On Thursday Kauppalehti looks at the salaries of Finland's business big-hitters. The country's highest-paid exec is Nokia's Rajeev Suri, who made a total of 6.4 million euros in 2017. That's composed of a basic salary of 1.16 million euros and a hefty 5.3 million euro bonus. That bumper deal is some 30 percent down on the previous year, however.
The paper includes a table of the 30 CEOs who made more than a million euros in 2017, and looks at the rationale behind the compensation. Nokia publishes extensive background on its pay and bonus system, explaining who gets what. It's very much an exception among Finnish companies, reports KL, but that will soon be a thing of the past.
That's because EU rules on information available to shareholders are set to change, meaning firms will have to explain why they pay what they do and how the numbers fit into their overall strategy.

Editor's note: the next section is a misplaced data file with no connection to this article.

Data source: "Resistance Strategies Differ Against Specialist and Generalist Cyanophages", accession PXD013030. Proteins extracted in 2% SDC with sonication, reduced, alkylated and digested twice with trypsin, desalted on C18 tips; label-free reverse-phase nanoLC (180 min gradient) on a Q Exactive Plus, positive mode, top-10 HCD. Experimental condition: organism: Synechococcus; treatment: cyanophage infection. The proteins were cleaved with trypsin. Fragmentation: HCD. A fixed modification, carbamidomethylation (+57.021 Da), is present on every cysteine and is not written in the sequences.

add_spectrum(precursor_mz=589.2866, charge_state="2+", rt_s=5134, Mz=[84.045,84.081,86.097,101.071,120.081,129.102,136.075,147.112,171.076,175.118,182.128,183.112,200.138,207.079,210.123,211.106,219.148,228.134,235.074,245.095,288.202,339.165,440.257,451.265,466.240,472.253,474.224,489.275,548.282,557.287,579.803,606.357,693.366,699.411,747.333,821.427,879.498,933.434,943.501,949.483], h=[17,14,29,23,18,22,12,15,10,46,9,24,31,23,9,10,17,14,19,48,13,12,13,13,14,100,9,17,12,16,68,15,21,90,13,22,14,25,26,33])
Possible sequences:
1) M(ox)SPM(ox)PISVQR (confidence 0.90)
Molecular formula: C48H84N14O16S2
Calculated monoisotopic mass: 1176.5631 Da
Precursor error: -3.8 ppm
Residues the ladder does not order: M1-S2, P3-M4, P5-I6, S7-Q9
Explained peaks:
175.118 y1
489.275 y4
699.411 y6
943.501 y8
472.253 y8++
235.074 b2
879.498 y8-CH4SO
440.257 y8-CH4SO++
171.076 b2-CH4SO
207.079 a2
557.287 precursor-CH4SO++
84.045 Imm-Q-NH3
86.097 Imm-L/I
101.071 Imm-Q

Iltalehti reports on staffing problems at the Helsinki Metro operator, HKL. The firm has had to cancel services recently due to a lack of personnel, and IL has interviewed drivers to find out why so many are off work.
The atmosphere at work, according to one driver, is so bad that people are leaving to take up new professions. The employer punishes mistakes too harshly, according to the driver, and many drivers feel under-valued.
"The employers' regard for employees is zero," said one driver.
That results in a lot of sick leave, according to a former shop steward interviewed by IL. Passenger discontent doesn't help either, with capacity issues and teething problems on the recently-opened western extension bringing some angry feedback to the driver's' cab --including some travellers showing the middle finger to drivers.
Helsingin Sanomat carries an opinion piece on the discrimination the author suspects is suffered by Finland's Roma minority in the job market. One acquaintance has sent 400 job applications and received only four (negative) replies, according to the author.
Another was in danger of having to drop out of his studies because he could not find a place to conduct his obligatory work placement. Both had Roma names, and the author asks whether readers would be prepared to change their names to try and get a fairer response when applying for jobs.
She ends the piece with a plea for employers to give everyone a fair shake when reading job applications.